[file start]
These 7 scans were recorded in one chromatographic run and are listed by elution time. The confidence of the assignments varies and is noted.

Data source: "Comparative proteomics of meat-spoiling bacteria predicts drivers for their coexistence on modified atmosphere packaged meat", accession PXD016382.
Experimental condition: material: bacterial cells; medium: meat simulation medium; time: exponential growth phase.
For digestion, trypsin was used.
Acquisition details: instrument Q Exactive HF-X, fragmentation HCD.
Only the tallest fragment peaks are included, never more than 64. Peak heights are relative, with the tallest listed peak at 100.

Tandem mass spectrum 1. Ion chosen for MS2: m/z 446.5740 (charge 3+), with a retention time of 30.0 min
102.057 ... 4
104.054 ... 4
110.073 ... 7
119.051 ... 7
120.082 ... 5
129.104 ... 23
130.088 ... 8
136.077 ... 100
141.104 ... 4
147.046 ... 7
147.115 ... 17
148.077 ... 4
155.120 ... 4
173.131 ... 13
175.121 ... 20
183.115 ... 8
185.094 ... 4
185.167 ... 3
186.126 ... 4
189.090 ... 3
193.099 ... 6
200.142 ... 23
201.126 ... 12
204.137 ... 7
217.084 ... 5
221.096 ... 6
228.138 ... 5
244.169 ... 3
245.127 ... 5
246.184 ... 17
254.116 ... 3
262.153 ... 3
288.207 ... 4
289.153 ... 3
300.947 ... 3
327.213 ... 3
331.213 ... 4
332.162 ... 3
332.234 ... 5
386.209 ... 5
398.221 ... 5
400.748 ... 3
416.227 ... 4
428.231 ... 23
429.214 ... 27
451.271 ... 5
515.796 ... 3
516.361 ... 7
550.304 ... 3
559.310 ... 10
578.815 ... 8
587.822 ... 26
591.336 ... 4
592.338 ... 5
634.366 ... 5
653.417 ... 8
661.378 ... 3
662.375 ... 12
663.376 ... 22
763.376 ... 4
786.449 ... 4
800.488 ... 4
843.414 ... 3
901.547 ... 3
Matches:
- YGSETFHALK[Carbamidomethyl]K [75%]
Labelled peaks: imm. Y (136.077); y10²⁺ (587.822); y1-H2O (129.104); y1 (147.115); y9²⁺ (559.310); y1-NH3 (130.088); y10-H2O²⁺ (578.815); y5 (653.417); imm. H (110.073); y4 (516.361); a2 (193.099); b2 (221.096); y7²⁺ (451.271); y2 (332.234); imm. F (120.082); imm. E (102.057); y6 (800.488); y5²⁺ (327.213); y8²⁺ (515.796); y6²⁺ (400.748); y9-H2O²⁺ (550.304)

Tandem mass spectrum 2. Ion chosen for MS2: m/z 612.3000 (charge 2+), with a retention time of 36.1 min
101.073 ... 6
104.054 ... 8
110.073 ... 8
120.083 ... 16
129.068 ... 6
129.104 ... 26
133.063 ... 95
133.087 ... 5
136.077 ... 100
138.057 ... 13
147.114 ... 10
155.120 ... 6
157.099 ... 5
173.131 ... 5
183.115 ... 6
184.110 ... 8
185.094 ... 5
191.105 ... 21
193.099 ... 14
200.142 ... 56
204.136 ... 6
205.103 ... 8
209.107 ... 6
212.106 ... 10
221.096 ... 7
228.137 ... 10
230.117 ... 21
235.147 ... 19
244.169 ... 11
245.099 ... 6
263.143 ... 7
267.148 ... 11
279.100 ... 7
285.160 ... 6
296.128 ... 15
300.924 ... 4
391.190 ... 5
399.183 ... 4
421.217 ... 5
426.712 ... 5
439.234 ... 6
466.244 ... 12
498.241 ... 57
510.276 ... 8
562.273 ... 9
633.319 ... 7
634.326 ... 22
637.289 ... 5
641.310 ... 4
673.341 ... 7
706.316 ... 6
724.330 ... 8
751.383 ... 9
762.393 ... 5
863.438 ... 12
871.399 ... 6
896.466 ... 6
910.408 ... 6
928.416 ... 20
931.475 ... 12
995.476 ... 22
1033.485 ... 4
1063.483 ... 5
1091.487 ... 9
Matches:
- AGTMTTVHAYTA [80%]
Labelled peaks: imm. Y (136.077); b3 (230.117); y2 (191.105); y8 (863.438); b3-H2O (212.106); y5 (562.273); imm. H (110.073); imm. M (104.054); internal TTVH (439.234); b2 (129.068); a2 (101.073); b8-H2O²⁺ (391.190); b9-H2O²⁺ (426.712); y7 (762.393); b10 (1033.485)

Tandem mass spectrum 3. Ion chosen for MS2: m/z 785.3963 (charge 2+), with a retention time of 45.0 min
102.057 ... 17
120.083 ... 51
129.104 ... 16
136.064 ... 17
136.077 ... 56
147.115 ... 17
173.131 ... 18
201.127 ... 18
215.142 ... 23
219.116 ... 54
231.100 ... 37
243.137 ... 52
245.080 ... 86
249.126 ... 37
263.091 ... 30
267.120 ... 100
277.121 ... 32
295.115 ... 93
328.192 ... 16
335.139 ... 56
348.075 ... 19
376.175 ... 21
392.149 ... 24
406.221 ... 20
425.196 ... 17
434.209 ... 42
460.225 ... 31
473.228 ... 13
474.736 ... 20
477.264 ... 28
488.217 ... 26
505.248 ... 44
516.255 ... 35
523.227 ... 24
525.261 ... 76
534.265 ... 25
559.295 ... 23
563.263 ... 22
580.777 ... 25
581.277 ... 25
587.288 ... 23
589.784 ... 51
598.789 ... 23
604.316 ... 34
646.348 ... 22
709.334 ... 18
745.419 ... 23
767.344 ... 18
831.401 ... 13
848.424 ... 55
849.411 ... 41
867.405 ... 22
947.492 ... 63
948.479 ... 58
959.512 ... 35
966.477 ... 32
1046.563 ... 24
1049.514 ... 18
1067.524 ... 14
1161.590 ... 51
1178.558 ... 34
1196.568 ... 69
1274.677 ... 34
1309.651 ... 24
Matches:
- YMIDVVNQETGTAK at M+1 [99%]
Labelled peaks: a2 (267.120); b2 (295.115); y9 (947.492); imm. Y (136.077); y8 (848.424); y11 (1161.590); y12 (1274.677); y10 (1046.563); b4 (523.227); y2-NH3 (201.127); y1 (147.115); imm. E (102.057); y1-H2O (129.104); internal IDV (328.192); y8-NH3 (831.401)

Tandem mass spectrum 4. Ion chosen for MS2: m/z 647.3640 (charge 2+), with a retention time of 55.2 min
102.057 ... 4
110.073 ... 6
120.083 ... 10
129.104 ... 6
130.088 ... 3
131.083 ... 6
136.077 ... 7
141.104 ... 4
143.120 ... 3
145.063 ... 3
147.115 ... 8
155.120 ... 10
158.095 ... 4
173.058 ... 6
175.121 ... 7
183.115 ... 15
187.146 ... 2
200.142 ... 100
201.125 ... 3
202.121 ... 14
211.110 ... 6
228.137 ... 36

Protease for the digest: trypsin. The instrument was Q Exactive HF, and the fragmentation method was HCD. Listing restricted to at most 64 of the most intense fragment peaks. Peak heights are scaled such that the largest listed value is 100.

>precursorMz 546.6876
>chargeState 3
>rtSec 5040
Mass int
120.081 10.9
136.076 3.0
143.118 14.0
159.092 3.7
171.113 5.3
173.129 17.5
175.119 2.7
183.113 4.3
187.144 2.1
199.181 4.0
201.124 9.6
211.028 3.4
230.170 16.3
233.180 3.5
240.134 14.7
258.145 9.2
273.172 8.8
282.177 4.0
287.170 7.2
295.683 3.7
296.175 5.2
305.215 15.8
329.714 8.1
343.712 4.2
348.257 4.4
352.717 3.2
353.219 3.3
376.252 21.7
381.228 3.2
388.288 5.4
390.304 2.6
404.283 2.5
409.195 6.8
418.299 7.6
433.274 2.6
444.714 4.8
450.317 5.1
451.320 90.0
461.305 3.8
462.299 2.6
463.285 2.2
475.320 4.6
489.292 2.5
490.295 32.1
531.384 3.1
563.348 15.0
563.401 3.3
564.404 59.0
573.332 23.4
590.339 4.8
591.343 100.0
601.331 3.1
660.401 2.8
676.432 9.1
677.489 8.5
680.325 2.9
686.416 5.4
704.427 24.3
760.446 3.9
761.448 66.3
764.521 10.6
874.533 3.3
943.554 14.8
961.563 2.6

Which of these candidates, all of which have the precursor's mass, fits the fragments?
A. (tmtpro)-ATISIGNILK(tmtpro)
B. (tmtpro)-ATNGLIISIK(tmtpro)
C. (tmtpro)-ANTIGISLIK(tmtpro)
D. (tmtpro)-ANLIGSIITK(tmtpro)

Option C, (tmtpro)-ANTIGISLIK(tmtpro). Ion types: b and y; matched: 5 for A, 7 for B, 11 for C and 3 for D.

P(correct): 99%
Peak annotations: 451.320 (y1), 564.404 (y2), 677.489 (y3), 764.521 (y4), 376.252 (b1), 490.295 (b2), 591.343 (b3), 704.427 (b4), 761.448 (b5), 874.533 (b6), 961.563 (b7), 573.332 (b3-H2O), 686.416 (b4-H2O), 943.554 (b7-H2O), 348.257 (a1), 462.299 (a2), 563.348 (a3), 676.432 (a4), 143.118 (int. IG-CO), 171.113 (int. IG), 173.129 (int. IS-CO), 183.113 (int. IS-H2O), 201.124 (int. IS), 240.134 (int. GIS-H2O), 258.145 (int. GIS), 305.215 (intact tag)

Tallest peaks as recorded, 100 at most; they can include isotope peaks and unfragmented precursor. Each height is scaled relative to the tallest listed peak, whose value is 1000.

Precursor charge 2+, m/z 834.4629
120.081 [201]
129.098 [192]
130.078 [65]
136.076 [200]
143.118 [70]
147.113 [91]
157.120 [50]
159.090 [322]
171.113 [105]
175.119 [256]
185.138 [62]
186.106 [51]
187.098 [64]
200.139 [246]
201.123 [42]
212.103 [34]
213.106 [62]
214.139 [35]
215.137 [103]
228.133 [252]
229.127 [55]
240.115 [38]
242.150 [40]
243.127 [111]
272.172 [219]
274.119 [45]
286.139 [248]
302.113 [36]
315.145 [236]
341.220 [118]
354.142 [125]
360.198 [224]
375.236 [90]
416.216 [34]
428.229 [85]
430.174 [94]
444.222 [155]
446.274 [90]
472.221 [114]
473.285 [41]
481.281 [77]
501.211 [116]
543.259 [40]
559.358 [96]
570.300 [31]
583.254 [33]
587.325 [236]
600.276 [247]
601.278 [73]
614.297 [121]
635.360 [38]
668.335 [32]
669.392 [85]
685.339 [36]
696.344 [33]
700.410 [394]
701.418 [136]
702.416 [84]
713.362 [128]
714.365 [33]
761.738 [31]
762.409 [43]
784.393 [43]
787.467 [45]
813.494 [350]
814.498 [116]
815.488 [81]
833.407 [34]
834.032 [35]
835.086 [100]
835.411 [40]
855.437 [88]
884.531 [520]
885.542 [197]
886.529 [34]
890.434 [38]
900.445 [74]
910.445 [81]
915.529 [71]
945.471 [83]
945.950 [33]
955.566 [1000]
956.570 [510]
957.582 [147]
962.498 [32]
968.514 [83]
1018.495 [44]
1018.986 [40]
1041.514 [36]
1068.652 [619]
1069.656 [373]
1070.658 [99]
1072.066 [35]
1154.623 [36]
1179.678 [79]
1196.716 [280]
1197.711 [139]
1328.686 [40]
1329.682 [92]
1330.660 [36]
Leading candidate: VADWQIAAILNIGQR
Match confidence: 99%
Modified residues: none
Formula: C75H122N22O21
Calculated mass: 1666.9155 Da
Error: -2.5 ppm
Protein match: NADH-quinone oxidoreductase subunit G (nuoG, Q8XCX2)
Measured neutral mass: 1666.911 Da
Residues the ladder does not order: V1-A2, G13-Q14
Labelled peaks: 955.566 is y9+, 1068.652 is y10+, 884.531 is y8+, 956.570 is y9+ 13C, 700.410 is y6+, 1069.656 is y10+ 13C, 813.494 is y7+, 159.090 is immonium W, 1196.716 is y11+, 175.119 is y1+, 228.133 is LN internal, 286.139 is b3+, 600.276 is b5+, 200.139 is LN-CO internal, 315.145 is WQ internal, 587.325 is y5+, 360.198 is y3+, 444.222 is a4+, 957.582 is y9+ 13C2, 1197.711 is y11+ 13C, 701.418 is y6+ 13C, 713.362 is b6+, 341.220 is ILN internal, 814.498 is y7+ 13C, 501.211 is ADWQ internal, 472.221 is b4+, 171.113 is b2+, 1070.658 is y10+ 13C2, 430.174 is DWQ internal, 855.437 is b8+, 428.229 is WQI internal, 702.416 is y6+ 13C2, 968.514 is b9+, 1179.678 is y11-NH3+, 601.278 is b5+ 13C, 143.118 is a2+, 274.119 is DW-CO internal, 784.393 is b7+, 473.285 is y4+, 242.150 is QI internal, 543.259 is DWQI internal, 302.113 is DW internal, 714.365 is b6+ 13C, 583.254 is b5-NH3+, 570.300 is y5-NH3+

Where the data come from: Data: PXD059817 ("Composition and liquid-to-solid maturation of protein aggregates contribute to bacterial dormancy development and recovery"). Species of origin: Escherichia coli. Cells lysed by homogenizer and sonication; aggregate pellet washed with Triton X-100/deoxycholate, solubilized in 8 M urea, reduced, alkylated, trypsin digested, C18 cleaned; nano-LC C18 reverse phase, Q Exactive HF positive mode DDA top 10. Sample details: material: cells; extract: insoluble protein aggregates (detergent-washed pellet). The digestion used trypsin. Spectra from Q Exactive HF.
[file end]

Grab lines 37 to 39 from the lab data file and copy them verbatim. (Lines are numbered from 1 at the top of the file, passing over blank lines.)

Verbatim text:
246.184 ... 17
254.116 ... 3
262.153 ... 3